Dramatis canes: (in order of appearance)
Lucy: A Labrador-ish fifty- or sixty-pounder found abandoned on the side of a highway when she was a few weeks old and turned over to the local shelter where we adopted her about seven-and-a-half years ago. On the alpha ranking in our pack of five dogs, she's the queen bitch, the leader.
Gladys: The San Miguel mutt from Central Casting. We found her in the parking lot of a condo development where we used to live, a year after we adopted Lucy.
She had a piece of rope still around her neck and showed signs of either a recent accident, perhaps getting hit by a car, or abuse by her former owners. We bet on the latter because she initially reacted very aggressively (or defensively) to cleaning women wielding brooms or anyone who came near Stew and me.
Gladys and Lucy teamed up famously and Gladys became Number Two on the alpha order. She never has been aggressive toward Stew or me. On the contrary, she's one of those stray dogs that seems eternally grateful someone adopted her.
Gladys is considerably older than Lucy, we figure she must be about twelve by now, fairly rotund and not moving nearly as quickly as the others in the pack.
Domino: A hapless male with black blotches on white fur (hence the name) that we found at the pound, cowering at the rear of his cage. Domino landed at the pound as a puppy where he spent the first eighteen months of his life. He is very timid, though he can suddenly turn on strangers when startled. On the alpha order of this pack, Domino ranks as clueless.
Roxie: Massively built, an undetermined mix of Rottweiler, Doberman and something else. Beautiful markings, weighs an all-muscle fifty or sixty pounds. We found her a year ago at a nearby ranch when she was three or four months. Extraordinarily sweet and blubbery with us, Félix and Félix' family—but very aggressive with strange dogs, farm animals or people who might approach the gate of the ranch. When crouching, growling and baring her teeth, she's menacing. Roxie would be third on the pecking scale, though visibly eager to move up.
Felisa: A most mixed-up of mixed breeds: short legs and stumpy build; longish body like a Dachshund; splayed front legs a bit like a Basset Hound; thick, coarse fur reminiscent of a German Shepherd and a too-long tail that wags furiously whenever she is awake. Now a ten-pound twerp, Félix found her under a bush in April when she was the size of a large rat. Her bark is more like a shrill yelp.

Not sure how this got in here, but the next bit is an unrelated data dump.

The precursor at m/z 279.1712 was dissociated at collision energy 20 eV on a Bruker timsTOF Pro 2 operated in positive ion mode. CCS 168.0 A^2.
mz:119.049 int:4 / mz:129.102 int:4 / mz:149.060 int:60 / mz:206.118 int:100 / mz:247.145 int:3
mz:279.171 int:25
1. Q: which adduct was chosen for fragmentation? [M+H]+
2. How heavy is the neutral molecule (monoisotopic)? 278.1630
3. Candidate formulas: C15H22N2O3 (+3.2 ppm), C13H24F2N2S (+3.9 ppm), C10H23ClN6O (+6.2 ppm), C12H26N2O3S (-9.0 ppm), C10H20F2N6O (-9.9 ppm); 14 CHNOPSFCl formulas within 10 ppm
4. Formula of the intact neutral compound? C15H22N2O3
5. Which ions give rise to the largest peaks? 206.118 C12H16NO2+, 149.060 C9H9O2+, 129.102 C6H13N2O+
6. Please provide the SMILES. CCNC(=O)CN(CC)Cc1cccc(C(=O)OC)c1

Roxie is her model, idol and surrogate mother. If Roxie is Edgar Bergen, Felisa is Charlie McCartly, ready to bark, run or do whatever Roxie does.
On Saturday morning the dogs are nervously milling in the kitchen waiting for food, except for Gladys who is still on her cushion not wanting to get up. When Stew accidentally taps Gladys with the kitchen door, she lets out a painful yelp that triggers a furious reaction from the other dogs, except Domino who stands by the sidelines.
Lucy, Roxie and Felisa simultaneously attack Gladys from all sides with the clear intent of trying to kill her or inflict serious injury. Stew calls me and we separate the dogs and stop the fight.
If we hadn't caught this attack in time, Gladys surely would have been killed or badly harmed.
Gladys is left cowering on the floor, eyes bulging, her body trembling uncontrollably. She's terrified.
We don't know what to make of this attack, particularly by Lucy, Glady's lifelong sidekick. For the next two days Gladys stays to herself, away from the other dogs, though she is eating normally and going outside for her needs. We can't find any injuries or anything wrong with her.
|Dowager Gladys: Chubby, gray-whiskered and not too agile. |
Photographed the day before she was nearly killed.
We call our neighbor Arno who has eighty-plus dogs at his ranch, and ask him for advice. He says that dogs often turn vicious toward other dogs they perceive as sick, weak or injured. He has a dog with epilepsy that has been attacked when she's had convulsions. Our vet concurs that dogs will attack a member of the pack they perceive sick, hurt or near death.
An article I found on the internet confirms those opinions: http://www.veterinarypartner.com/Content.plx?P=A&A=1468
"Some people who keep groups of dogs together have faced the grisly scene of coming home to find the pack of dogs has killed an elderly or sick member. Would this perhaps be nature's way of giving a quicker and more merciful end to a dog in the wild with no chance of survival? The behavior by the dogs who do the killing is certainly instinct, and not murder. Horrendous as it seems by human standards, this reminds us that dogs are not humans."
Gladys seems fine, particularly now that she has calmed down—except she is clearly the oldest member of the pack and slowing down.
The other dogs sniff Gladys curiously, who stiffens up with fear. By herself, Gladys runs around the yard merrily, but she keeps away from the others when they are all together.
Almost three days after her fur-raising experience, things are returning to normal with one probable exception: Gladys clearly has lost her Number Two spot on the alpha order of our five-member pack. She is now sidelined as the grandma.
So what have learned?
One, we can't leave Gladys alone with the other dogs when we're not here.
Two, no more dogs. I've said that before but this time I'm really, really serious, despite what soft-hearted Stew might say. I'm really serious. No kidding around.
Three, Mother Nature at times can be a cruel bitch, in more ways than one.
Curtain down (though this might not be the last act.)